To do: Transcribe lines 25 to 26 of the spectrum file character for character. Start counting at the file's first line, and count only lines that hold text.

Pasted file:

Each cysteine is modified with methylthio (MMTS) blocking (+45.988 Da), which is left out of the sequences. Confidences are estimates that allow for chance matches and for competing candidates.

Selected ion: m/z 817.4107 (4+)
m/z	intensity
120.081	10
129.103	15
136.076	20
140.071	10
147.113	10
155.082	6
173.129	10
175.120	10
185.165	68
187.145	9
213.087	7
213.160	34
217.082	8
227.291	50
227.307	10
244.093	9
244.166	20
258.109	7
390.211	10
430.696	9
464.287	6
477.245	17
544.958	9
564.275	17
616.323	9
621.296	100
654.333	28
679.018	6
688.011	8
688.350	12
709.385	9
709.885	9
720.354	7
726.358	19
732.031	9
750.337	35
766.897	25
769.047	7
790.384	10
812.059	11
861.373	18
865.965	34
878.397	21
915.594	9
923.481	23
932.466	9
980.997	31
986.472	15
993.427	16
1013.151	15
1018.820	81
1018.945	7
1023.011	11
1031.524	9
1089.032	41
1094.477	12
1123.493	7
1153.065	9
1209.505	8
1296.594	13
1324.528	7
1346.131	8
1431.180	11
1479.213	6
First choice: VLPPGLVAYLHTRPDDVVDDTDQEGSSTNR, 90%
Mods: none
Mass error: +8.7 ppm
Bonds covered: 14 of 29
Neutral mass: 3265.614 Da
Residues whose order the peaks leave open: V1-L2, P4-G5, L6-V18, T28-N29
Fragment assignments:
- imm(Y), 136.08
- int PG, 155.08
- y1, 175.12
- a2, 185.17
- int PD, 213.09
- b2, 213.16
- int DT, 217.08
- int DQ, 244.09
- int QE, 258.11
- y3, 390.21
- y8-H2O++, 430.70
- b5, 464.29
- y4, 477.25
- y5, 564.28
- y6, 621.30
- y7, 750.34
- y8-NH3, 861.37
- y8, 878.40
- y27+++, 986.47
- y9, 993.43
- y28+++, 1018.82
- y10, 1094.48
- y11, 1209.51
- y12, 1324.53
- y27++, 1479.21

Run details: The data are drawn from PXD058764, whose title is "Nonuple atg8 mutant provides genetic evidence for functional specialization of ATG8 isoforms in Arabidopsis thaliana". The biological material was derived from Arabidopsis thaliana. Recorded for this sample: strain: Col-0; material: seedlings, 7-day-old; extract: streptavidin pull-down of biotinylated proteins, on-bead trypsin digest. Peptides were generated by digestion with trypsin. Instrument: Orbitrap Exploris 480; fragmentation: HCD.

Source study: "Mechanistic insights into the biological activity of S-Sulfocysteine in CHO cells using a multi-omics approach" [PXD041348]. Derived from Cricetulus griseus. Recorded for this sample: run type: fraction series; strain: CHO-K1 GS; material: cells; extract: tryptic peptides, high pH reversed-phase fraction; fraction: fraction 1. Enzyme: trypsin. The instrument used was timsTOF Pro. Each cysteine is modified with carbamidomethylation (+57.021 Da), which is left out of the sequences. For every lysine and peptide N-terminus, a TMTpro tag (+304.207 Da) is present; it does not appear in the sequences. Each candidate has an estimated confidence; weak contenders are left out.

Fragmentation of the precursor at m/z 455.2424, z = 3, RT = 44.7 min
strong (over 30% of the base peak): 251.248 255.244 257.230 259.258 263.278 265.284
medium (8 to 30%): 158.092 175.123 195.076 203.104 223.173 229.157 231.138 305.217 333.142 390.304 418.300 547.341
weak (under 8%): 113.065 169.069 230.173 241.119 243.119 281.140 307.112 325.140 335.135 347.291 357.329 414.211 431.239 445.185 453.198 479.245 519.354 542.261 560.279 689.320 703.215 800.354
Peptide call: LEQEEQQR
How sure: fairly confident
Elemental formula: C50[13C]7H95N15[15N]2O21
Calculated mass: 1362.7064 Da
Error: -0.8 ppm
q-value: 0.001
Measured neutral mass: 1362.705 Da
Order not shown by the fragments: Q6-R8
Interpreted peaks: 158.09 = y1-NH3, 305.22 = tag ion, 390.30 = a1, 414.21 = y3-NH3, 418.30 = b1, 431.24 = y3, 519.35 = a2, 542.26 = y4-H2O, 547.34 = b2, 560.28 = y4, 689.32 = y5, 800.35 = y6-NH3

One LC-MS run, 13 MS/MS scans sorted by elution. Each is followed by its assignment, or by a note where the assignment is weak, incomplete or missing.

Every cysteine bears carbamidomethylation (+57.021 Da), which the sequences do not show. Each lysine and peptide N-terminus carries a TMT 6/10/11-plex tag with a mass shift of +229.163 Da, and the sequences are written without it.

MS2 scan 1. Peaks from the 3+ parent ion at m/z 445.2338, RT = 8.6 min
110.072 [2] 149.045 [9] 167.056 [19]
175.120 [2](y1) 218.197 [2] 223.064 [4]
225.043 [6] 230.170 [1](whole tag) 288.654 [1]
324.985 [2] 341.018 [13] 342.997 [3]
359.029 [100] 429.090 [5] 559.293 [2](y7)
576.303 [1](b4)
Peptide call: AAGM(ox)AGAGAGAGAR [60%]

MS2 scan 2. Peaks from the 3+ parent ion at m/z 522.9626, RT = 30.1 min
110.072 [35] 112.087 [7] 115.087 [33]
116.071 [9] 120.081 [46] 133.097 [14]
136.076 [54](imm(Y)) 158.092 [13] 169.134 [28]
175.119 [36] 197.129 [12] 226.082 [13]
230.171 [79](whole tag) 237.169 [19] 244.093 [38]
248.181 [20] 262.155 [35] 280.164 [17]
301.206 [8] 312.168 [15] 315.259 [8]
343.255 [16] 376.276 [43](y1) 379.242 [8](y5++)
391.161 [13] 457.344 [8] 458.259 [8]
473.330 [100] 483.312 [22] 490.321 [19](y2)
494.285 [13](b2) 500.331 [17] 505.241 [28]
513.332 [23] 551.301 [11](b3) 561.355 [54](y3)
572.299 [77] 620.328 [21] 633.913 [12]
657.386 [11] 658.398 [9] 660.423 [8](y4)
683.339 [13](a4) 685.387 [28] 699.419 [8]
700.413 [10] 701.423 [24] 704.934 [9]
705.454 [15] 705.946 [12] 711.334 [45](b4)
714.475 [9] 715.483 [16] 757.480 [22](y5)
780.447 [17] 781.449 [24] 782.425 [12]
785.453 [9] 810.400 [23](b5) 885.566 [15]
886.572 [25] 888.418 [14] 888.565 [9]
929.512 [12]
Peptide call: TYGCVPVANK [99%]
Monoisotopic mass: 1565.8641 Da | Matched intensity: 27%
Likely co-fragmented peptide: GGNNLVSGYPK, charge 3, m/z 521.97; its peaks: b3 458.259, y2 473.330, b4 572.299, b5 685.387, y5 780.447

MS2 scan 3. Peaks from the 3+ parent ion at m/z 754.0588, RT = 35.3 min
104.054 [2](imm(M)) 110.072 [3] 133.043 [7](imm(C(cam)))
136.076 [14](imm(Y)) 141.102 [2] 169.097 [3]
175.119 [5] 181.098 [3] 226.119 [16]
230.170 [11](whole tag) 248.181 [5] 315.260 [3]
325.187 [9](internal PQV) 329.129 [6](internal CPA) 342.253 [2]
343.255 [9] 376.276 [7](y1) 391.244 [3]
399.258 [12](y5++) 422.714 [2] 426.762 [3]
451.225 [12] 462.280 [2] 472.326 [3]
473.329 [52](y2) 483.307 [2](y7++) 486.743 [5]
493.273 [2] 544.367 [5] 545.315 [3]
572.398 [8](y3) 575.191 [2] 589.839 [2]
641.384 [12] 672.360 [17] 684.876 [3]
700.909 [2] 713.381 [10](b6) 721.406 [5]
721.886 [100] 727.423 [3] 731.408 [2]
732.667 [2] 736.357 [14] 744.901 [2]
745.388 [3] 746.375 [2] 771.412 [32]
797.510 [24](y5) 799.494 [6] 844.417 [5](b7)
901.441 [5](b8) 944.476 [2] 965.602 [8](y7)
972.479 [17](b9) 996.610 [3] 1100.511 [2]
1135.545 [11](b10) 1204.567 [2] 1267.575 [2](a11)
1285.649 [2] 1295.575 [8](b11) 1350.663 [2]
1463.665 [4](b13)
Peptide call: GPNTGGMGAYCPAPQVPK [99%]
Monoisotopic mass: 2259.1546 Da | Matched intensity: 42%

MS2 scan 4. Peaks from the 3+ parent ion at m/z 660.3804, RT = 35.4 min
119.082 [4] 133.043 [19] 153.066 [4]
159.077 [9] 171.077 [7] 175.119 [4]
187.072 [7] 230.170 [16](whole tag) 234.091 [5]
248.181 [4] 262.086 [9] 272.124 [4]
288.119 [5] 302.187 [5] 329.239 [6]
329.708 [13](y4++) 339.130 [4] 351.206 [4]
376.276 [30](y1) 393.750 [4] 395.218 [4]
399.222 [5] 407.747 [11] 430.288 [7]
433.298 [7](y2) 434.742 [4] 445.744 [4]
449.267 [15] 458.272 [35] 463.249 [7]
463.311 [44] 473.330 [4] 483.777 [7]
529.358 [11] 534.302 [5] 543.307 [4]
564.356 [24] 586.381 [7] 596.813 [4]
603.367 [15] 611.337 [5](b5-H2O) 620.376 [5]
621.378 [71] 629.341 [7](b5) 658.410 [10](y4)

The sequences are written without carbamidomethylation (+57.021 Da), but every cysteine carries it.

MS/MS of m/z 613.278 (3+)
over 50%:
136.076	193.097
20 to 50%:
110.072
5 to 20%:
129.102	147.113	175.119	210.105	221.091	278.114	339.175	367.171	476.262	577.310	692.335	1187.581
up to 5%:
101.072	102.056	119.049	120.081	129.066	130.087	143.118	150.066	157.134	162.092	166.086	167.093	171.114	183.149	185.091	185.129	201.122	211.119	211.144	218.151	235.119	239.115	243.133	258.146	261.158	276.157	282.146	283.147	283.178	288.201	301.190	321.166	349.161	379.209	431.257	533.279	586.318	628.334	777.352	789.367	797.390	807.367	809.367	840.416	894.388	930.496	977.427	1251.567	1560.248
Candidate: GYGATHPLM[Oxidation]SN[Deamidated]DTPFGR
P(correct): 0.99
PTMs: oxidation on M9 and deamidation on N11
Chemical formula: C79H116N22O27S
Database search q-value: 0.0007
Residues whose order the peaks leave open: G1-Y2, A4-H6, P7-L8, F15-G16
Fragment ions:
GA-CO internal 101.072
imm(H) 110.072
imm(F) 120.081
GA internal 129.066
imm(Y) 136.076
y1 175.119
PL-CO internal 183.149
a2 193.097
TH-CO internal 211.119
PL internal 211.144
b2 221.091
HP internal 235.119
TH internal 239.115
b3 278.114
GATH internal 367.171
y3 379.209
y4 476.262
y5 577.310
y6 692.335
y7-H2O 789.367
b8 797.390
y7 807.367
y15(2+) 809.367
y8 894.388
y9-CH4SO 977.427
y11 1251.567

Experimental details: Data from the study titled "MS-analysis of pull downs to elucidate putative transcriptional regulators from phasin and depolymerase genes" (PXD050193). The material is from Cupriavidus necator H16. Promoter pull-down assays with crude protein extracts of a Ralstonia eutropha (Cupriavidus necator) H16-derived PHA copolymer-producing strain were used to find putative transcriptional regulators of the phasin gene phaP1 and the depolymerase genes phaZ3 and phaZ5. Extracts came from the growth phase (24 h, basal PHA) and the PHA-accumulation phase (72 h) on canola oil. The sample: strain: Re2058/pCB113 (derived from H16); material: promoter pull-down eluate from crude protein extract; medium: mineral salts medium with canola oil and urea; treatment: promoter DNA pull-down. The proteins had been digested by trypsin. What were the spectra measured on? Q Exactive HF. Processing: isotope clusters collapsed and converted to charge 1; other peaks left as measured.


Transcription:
477.245	17
544.958	9